Sunday, August 19, 2007

hill, thrill, bust that grille

Sitting at the coffee shop, I browse a recent issue of Wired (a crucial component of my initial 'nets experiences, along with Juno and Jerry Pournelle). Sept 07 issue. 'S got this midsized article on how Bungie fungeneers Halo3, monitoring playtesters to optimize routes through maps, weapon balance, enemy strength and like that. After a while, Clive Thompson drops the following sidebar atop p145, which I thought might make intersting fodder for DDT's burgeoning work on why games are nearly as good as o'er-caffinated self-touching.

Predictably I've been unable to avoid annotations.



Blood, Guns, and Research

While Bungie is using science to make better games, researchers are learning more and more about gameplay itself. Among the findings so far:

It's just as fun to die. A group of Finnish scientists wired gamers with skin meters, cardiac monitors, and facial electromyographs and found that getting killed in a game produces the same positive emotions as beating an opponent or completing a level.



Okay. This actually sound right to anybody? Look into yr parts, people; even a Finn should know better. T'other night, DDT and I burned thru nearly 60 Soul Calibur matches on his well-loved Dreamcast. Believe me when I tell you that my emotions upon dying were NOT the same as when surviving to fight again.

I concede, tho', that there's something to these Finnish savants: the only thing that makes me want to take up the controller more than a winning streak...is a losing streak. Properly-administered losses feed the habit as well as any other experience, it would seem...



Fellowship matters. Researcher Jonas Heide Smith ran a study with 19 gamers and discovered that even hypercompetitive players tend to help others. Desire for fairness in play, it seems, is as strong as the desire to win.



Yah, sure. Sounds pretty close. Dr Smith needs to sharpen up those categories a little, tho'. Remember this test-site that distinguished nicely between a desire to win and the desire for a robust challenge, and identitfied which is stronger for particular players. Both of these desires would, I suspect, count as Dr Smith's "hypercompetitive" category, but will result in very different styles of play... I should find that site again: there was a little questionaire that pegged me pretty accurately, as I recall.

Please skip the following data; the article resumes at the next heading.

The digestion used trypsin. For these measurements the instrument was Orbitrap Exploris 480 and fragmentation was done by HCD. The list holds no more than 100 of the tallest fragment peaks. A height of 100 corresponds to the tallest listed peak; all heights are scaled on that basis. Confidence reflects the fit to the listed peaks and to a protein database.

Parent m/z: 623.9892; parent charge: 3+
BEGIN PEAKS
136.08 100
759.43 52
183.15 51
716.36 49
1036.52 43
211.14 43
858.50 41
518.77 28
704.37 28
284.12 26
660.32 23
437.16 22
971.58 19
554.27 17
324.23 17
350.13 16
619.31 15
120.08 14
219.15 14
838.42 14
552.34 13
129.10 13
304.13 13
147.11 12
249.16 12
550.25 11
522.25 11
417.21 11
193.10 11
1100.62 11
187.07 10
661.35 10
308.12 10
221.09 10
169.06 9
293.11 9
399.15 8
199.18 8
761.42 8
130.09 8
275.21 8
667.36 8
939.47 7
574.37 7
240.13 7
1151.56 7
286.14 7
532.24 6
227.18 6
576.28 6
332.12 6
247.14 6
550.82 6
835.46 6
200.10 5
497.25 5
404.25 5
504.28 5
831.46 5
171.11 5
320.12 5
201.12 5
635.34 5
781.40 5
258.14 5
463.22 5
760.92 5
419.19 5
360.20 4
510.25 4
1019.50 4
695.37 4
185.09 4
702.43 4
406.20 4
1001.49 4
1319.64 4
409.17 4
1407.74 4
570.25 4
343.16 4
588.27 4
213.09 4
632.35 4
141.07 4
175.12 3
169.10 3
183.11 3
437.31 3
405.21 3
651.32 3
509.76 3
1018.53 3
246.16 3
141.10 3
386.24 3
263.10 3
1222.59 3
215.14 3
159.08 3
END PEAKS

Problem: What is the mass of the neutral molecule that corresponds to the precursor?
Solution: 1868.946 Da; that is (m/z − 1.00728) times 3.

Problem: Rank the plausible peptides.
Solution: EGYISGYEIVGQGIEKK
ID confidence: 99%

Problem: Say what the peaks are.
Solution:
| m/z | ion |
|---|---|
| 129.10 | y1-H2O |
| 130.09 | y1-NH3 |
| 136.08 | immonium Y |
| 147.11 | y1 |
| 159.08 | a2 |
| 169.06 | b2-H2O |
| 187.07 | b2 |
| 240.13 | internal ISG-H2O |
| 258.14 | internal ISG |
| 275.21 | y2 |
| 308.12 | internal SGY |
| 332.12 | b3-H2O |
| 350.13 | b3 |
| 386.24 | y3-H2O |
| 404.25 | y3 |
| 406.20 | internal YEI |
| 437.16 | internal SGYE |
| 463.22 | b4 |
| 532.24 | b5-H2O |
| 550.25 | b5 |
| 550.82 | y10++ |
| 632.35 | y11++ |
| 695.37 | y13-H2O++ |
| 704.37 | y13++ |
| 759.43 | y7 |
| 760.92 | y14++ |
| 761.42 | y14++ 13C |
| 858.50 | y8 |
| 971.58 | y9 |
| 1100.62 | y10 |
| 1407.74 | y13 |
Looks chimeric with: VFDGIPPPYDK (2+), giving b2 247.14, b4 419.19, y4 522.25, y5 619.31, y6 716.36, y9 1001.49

It's OK to cheat--a little. In 24 interviews with gamers, researcher Mia Consalvo discovered that "a majority of game players cheat"--though they also have strict social codes governing what's acceptable. Consulting a game guide: cool. Using auto-aim software to target opponents: uncool.



Who the holy living FUCK promoted game guides to "cheating" status? Is reading the cunt-lapping MANUAL cheating now? Are my macros cheating at text editing? Is using porn cheating at masturbation?

When I used to fax out Mortal Kombat II move lists, was I vectoring to some vasty arcade-based cheatz0r epidemic? How about discussing equipment optimization and counterattack strategies in Super Robot Taisen? Am I cheating when I spam Ifumi's Wing Layer attack thru the first level, grabbing high scores that'd rate on the high score lists over to shmucks.com?

All that being said, cheaters suck and should be flogged with a hawser.

All that being said, I'd love to be able to cheat at Metroid Prime: Hunters. So very tired of being a headshot magnet...



Games are good practice. A study in the February 2007 issue of Archives of Surgery found that laparoscopic surgeons who excel at videogames make 47 percent fewer errors and work 39 percent faster than their peers.



Sigh. Okay, just for the record, let's have a quick little round of "correlation and causation are not the same thing". The reasonable explanation for this finding is NOT that videogames make people better at surgery. (Trauma Center, a DS surgery game, for example, is wholly awful.) The proper hypothesis is that people who are good at fine motor skills (like surgery) are good at fine motor skills (like [certain] video games).

Even the authors of that study wouldn't be claiming that playing a couple hours of Minesweeper a day makes for good surgeons. Or solitaire. Let's unite against sloppily-formulated premises, mkay? Mkay!!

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